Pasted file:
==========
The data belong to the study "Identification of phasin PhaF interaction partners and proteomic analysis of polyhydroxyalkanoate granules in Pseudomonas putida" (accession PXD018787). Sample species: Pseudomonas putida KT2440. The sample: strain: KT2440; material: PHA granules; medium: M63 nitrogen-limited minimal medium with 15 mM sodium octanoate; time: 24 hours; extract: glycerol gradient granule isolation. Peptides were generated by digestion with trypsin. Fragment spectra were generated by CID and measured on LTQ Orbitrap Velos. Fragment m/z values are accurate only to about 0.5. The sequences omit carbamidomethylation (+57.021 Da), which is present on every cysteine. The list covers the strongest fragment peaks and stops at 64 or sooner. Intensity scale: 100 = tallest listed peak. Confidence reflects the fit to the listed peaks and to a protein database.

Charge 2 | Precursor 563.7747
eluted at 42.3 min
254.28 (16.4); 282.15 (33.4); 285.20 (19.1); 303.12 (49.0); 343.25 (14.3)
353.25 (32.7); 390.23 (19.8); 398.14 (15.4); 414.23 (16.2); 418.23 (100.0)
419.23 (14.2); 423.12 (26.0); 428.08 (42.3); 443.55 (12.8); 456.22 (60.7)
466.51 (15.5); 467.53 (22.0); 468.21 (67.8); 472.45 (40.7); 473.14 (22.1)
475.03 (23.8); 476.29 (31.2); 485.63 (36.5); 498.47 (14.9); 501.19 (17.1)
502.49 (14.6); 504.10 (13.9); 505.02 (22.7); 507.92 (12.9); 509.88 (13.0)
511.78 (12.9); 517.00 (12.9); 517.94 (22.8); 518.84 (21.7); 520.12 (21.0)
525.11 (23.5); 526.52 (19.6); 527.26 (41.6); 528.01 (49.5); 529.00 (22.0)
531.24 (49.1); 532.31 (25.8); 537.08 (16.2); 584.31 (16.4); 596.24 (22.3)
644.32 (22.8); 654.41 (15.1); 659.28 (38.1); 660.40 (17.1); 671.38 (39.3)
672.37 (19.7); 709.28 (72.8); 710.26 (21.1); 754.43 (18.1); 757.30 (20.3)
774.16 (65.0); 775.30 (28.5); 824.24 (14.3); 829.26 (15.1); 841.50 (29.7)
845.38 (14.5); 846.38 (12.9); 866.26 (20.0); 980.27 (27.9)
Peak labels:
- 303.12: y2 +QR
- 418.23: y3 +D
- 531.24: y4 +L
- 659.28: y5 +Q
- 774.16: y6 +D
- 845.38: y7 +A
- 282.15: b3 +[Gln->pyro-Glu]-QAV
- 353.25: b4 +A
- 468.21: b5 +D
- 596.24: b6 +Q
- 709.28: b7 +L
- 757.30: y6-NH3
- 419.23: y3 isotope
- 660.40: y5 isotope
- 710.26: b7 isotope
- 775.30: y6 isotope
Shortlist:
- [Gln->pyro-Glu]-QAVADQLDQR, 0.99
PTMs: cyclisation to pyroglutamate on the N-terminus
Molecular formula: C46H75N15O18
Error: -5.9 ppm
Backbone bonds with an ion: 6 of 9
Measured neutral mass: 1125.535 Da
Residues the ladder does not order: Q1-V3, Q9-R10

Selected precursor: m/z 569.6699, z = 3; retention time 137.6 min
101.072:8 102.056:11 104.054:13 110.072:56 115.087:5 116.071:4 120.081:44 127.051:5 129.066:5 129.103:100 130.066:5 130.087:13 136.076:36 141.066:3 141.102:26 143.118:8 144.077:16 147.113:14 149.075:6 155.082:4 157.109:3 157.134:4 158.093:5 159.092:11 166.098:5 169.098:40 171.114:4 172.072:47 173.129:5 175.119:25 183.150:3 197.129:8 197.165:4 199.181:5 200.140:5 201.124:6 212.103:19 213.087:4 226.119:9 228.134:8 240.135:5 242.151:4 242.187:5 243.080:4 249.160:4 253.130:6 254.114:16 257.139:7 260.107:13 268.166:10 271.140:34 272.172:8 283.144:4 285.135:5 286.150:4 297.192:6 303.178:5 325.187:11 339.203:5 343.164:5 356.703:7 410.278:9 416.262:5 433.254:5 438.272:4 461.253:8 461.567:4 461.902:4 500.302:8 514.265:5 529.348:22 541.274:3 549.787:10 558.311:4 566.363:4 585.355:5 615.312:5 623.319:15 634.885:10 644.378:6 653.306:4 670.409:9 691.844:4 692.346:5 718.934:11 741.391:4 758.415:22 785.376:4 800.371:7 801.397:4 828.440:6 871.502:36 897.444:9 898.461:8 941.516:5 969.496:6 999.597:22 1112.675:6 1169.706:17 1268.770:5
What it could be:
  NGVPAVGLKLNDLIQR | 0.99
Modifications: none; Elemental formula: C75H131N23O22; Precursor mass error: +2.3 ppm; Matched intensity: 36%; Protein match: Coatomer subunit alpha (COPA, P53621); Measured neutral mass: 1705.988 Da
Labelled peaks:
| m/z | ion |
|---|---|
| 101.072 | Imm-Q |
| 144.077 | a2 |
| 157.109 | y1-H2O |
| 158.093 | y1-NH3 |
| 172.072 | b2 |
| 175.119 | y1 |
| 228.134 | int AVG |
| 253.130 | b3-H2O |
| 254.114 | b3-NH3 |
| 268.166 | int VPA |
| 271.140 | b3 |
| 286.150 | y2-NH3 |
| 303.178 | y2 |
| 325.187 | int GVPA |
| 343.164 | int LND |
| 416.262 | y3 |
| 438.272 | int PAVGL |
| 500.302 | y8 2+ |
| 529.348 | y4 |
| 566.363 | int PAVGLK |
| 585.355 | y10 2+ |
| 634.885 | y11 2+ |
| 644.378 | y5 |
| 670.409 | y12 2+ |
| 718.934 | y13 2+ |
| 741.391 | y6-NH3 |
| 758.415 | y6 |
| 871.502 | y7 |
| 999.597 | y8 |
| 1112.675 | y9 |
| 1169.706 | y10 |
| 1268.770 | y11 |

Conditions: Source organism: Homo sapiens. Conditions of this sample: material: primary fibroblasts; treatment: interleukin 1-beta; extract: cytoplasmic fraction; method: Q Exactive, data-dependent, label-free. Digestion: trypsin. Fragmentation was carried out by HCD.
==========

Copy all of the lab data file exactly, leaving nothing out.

The data belong to the study "Identification of phasin PhaF interaction partners and proteomic analysis of polyhydroxyalkanoate granules in Pseudomonas putida" (accession PXD018787). Sample species: Pseudomonas putida KT2440. The sample: strain: KT2440; material: PHA granules; medium: M63 nitrogen-limited minimal medium with 15 mM sodium octanoate; time: 24 hours; extract: glycerol gradient granule isolation. Peptides were generated by digestion with trypsin. Fragment spectra were generated by CID and measured on LTQ Orbitrap Velos. Fragment m/z values are accurate only to about 0.5. The sequences omit carbamidomethylation (+57.021 Da), which is present on every cysteine. The list covers the strongest fragment peaks and stops at 64 or sooner. Intensity scale: 100 = tallest listed peak. Confidence reflects the fit to the listed peaks and to a protein database.

Charge 2 | Precursor 563.7747
eluted at 42.3 min
254.28 (16.4); 282.15 (33.4); 285.20 (19.1); 303.12 (49.0); 343.25 (14.3)
353.25 (32.7); 390.23 (19.8); 398.14 (15.4); 414.23 (16.2); 418.23 (100.0)
419.23 (14.2); 423.12 (26.0); 428.08 (42.3); 443.55 (12.8); 456.22 (60.7)
466.51 (15.5); 467.53 (22.0); 468.21 (67.8); 472.45 (40.7); 473.14 (22.1)
475.03 (23.8); 476.29 (31.2); 485.63 (36.5); 498.47 (14.9); 501.19 (17.1)
502.49 (14.6); 504.10 (13.9); 505.02 (22.7); 507.92 (12.9); 509.88 (13.0)
511.78 (12.9); 517.00 (12.9); 517.94 (22.8); 518.84 (21.7); 520.12 (21.0)
525.11 (23.5); 526.52 (19.6); 527.26 (41.6); 528.01 (49.5); 529.00 (22.0)
531.24 (49.1); 532.31 (25.8); 537.08 (16.2); 584.31 (16.4); 596.24 (22.3)
644.32 (22.8); 654.41 (15.1); 659.28 (38.1); 660.40 (17.1); 671.38 (39.3)
672.37 (19.7); 709.28 (72.8); 710.26 (21.1); 754.43 (18.1); 757.30 (20.3)
774.16 (65.0); 775.30 (28.5); 824.24 (14.3); 829.26 (15.1); 841.50 (29.7)
845.38 (14.5); 846.38 (12.9); 866.26 (20.0); 980.27 (27.9)
Peak labels:
- 303.12: y2 +QR
- 418.23: y3 +D
- 531.24: y4 +L
- 659.28: y5 +Q
- 774.16: y6 +D
- 845.38: y7 +A
- 282.15: b3 +[Gln->pyro-Glu]-QAV
- 353.25: b4 +A
- 468.21: b5 +D
- 596.24: b6 +Q
- 709.28: b7 +L
- 757.30: y6-NH3
- 419.23: y3 isotope
- 660.40: y5 isotope
- 710.26: b7 isotope
- 775.30: y6 isotope
Shortlist:
- [Gln->pyro-Glu]-QAVADQLDQR, 0.99
PTMs: cyclisation to pyroglutamate on the N-terminus
Molecular formula: C46H75N15O18
Error: -5.9 ppm
Backbone bonds with an ion: 6 of 9
Measured neutral mass: 1125.535 Da
Residues the ladder does not order: Q1-V3, Q9-R10

Selected precursor: m/z 569.6699, z = 3; retention time 137.6 min
101.072:8 102.056:11 104.054:13 110.072:56 115.087:5 116.071:4 120.081:44 127.051:5 129.066:5 129.103:100 130.066:5 130.087:13 136.076:36 141.066:3 141.102:26 143.118:8 144.077:16 147.113:14 149.075:6 155.082:4 157.109:3 157.134:4 158.093:5 159.092:11 166.098:5 169.098:40 171.114:4 172.072:47 173.129:5 175.119:25 183.150:3 197.129:8 197.165:4 199.181:5 200.140:5 201.124:6 212.103:19 213.087:4 226.119:9 228.134:8 240.135:5 242.151:4 242.187:5 243.080:4 249.160:4 253.130:6 254.114:16 257.139:7 260.107:13 268.166:10 271.140:34 272.172:8 283.144:4 285.135:5 286.150:4 297.192:6 303.178:5 325.187:11 339.203:5 343.164:5 356.703:7 410.278:9 416.262:5 433.254:5 438.272:4 461.253:8 461.567:4 461.902:4 500.302:8 514.265:5 529.348:22 541.274:3 549.787:10 558.311:4 566.363:4 585.355:5 615.312:5 623.319:15 634.885:10 644.378:6 653.306:4 670.409:9 691.844:4 692.346:5 718.934:11 741.391:4 758.415:22 785.376:4 800.371:7 801.397:4 828.440:6 871.502:36 897.444:9 898.461:8 941.516:5 969.496:6 999.597:22 1112.675:6 1169.706:17 1268.770:5
What it could be:
  NGVPAVGLKLNDLIQR | 0.99
Modifications: none; Elemental formula: C75H131N23O22; Precursor mass error: +2.3 ppm; Matched intensity: 36%; Protein match: Coatomer subunit alpha (COPA, P53621); Measured neutral mass: 1705.988 Da
Labelled peaks:
| m/z | ion |
|---|---|
| 101.072 | Imm-Q |
| 144.077 | a2 |
| 157.109 | y1-H2O |
| 158.093 | y1-NH3 |
| 172.072 | b2 |
| 175.119 | y1 |
| 228.134 | int AVG |
| 253.130 | b3-H2O |
| 254.114 | b3-NH3 |
| 268.166 | int VPA |
| 271.140 | b3 |
| 286.150 | y2-NH3 |
| 303.178 | y2 |
| 325.187 | int GVPA |
| 343.164 | int LND |
| 416.262 | y3 |
| 438.272 | int PAVGL |
| 500.302 | y8 2+ |
| 529.348 | y4 |
| 566.363 | int PAVGLK |
| 585.355 | y10 2+ |
| 634.885 | y11 2+ |
| 644.378 | y5 |
| 670.409 | y12 2+ |
| 718.934 | y13 2+ |
| 741.391 | y6-NH3 |
| 758.415 | y6 |
| 871.502 | y7 |
| 999.597 | y8 |
| 1112.675 | y9 |
| 1169.706 | y10 |
| 1268.770 | y11 |

Conditions: Source organism: Homo sapiens. Conditions of this sample: material: primary fibroblasts; treatment: interleukin 1-beta; extract: cytoplasmic fraction; method: Q Exactive, data-dependent, label-free. Digestion: trypsin. Fragmentation was carried out by HCD.